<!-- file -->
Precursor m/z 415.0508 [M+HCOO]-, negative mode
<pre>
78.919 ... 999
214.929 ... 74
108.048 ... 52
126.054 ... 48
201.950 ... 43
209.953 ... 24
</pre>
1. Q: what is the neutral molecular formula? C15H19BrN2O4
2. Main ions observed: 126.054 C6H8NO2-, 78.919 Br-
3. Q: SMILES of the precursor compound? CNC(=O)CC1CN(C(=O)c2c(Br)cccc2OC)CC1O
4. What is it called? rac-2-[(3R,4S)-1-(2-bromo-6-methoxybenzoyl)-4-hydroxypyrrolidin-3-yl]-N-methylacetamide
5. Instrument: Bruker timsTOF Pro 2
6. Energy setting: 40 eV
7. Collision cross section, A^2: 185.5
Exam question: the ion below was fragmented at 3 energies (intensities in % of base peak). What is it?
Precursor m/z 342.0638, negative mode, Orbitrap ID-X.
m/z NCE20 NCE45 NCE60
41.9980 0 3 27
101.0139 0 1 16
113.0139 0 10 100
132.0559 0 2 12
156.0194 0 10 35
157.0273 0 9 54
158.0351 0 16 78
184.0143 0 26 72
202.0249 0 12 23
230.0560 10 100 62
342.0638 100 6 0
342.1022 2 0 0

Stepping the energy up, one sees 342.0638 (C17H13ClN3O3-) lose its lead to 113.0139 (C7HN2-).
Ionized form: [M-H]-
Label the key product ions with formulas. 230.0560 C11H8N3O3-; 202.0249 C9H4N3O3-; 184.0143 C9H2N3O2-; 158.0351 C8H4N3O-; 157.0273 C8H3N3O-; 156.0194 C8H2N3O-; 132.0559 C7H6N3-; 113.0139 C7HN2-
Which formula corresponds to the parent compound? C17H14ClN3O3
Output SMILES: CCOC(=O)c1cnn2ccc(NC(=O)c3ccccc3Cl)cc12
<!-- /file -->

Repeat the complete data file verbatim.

Precursor m/z 415.0508 [M+HCOO]-, negative mode
<pre>
78.919 ... 999
214.929 ... 74
108.048 ... 52
126.054 ... 48
201.950 ... 43
209.953 ... 24
</pre>
1. Q: what is the neutral molecular formula? C15H19BrN2O4
2. Main ions observed: 126.054 C6H8NO2-, 78.919 Br-
3. Q: SMILES of the precursor compound? CNC(=O)CC1CN(C(=O)c2c(Br)cccc2OC)CC1O
4. What is it called? rac-2-[(3R,4S)-1-(2-bromo-6-methoxybenzoyl)-4-hydroxypyrrolidin-3-yl]-N-methylacetamide
5. Instrument: Bruker timsTOF Pro 2
6. Energy setting: 40 eV
7. Collision cross section, A^2: 185.5
Exam question: the ion below was fragmented at 3 energies (intensities in % of base peak). What is it?
Precursor m/z 342.0638, negative mode, Orbitrap ID-X.
m/z NCE20 NCE45 NCE60
41.9980 0 3 27
101.0139 0 1 16
113.0139 0 10 100
132.0559 0 2 12
156.0194 0 10 35
157.0273 0 9 54
158.0351 0 16 78
184.0143 0 26 72
202.0249 0 12 23
230.0560 10 100 62
342.0638 100 6 0
342.1022 2 0 0

Stepping the energy up, one sees 342.0638 (C17H13ClN3O3-) lose its lead to 113.0139 (C7HN2-).
Ionized form: [M-H]-
Label the key product ions with formulas. 230.0560 C11H8N3O3-; 202.0249 C9H4N3O3-; 184.0143 C9H2N3O2-; 158.0351 C8H4N3O-; 157.0273 C8H3N3O-; 156.0194 C8H2N3O-; 132.0559 C7H6N3-; 113.0139 C7HN2-
Which formula corresponds to the parent compound? C17H14ClN3O3
Output SMILES: CCOC(=O)c1cnn2ccc(NC(=O)c3ccccc3Cl)cc12